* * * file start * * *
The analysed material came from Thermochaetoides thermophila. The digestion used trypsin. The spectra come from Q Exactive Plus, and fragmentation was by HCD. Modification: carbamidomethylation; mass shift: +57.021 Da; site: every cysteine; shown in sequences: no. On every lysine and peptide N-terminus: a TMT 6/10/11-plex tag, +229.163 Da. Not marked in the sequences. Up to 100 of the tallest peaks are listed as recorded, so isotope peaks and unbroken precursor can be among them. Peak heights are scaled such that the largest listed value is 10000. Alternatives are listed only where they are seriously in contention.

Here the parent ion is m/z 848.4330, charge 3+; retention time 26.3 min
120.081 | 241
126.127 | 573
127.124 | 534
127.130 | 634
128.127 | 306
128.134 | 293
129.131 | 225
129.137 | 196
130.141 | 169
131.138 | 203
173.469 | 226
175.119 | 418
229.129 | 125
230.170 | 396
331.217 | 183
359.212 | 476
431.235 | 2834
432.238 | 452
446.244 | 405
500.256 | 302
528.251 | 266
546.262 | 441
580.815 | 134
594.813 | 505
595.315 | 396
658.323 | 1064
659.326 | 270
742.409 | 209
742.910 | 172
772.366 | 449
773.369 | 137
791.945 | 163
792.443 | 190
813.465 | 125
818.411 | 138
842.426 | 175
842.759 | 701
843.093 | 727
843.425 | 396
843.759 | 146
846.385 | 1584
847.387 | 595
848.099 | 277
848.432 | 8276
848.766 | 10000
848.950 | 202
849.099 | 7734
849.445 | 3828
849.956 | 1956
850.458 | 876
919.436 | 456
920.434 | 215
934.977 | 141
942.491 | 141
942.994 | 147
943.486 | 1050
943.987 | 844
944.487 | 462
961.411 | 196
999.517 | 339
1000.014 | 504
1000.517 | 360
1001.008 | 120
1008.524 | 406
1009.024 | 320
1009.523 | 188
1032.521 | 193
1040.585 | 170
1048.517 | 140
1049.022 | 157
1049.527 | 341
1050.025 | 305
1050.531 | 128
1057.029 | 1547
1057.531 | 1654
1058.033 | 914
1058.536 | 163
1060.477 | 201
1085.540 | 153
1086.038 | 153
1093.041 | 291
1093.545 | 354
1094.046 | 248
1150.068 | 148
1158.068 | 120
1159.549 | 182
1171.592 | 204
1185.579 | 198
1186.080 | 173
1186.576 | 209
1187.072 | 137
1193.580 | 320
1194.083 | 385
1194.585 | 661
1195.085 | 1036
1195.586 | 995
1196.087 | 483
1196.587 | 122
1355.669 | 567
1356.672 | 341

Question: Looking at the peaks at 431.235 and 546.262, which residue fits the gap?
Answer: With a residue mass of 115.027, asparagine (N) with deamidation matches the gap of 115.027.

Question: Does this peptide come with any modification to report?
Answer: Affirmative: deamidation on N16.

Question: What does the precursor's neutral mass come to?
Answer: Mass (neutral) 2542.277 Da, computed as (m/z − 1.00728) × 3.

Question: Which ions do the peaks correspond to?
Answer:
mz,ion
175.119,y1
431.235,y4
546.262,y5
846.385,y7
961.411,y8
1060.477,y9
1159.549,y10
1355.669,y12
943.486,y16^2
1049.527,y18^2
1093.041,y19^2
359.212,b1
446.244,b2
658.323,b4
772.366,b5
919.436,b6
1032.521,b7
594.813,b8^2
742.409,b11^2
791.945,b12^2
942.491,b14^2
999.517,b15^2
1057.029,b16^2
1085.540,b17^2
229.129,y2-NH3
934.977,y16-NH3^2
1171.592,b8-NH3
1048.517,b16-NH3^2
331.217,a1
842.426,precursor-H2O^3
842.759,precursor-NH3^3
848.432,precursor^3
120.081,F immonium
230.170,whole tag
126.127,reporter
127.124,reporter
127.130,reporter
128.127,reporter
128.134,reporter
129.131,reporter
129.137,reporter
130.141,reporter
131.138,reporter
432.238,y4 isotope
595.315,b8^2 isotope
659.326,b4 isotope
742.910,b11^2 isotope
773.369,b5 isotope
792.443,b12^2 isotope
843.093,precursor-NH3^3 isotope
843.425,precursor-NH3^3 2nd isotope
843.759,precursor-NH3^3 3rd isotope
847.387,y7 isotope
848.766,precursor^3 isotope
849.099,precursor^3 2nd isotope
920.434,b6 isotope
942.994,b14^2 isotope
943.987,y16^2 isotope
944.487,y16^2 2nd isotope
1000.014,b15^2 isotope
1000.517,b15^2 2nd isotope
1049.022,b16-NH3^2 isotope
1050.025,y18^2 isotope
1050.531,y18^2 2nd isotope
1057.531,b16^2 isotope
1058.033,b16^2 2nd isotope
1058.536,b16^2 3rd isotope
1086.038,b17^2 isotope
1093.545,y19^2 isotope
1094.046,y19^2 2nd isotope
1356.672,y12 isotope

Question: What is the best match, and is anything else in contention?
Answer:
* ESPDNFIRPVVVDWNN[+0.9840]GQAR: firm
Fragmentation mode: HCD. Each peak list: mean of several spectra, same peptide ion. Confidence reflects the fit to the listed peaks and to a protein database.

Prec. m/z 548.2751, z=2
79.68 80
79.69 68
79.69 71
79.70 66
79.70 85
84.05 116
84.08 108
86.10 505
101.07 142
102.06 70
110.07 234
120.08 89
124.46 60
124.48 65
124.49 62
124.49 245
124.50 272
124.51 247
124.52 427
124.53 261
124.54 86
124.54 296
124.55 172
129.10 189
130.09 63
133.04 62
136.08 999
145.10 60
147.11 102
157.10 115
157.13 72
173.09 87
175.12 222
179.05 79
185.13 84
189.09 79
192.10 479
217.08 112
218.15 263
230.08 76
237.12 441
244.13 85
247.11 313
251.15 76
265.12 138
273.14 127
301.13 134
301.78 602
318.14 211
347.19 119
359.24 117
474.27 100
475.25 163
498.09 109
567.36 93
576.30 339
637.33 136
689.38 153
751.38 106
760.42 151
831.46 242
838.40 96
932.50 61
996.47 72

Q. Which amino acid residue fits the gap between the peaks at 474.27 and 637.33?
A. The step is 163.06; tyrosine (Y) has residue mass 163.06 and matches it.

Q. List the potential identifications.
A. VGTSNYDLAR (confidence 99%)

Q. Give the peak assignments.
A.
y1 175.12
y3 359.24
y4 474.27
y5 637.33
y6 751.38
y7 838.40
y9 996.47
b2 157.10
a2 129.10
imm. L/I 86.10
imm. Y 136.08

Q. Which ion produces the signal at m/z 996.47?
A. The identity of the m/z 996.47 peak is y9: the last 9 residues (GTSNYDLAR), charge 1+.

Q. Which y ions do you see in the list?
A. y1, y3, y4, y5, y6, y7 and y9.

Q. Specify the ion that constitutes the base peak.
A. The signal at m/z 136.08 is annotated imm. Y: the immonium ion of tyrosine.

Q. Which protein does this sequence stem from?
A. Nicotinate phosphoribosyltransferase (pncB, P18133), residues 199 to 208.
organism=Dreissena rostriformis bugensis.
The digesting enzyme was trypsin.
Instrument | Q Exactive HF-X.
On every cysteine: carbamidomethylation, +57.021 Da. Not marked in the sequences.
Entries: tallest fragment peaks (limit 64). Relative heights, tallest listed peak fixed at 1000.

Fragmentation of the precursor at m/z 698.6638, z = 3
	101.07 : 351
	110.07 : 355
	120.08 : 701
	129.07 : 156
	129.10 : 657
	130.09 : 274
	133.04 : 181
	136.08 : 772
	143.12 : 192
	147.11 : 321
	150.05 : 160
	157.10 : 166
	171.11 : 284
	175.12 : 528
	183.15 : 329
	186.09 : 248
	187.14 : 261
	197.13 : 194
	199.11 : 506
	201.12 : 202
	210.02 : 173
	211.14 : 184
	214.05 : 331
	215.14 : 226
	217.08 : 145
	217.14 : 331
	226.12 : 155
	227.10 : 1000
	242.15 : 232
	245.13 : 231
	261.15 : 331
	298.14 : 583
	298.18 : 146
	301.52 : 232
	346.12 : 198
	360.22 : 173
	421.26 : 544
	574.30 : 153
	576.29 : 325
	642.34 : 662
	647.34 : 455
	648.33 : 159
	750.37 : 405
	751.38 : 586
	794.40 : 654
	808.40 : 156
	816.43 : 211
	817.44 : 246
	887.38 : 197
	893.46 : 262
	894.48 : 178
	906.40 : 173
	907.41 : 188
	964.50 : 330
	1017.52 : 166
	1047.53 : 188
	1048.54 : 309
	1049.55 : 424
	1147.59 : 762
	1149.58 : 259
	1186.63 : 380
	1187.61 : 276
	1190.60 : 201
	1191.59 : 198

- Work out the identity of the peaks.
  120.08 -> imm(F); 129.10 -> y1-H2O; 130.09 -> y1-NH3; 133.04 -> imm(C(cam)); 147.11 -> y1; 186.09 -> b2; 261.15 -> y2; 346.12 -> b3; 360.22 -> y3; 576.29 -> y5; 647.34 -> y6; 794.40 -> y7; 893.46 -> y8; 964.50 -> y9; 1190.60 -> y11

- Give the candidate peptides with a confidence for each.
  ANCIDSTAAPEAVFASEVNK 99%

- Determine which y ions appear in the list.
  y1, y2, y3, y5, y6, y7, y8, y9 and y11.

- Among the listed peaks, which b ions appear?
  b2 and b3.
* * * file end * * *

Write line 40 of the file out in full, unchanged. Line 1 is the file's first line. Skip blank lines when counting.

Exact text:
843.093 | 727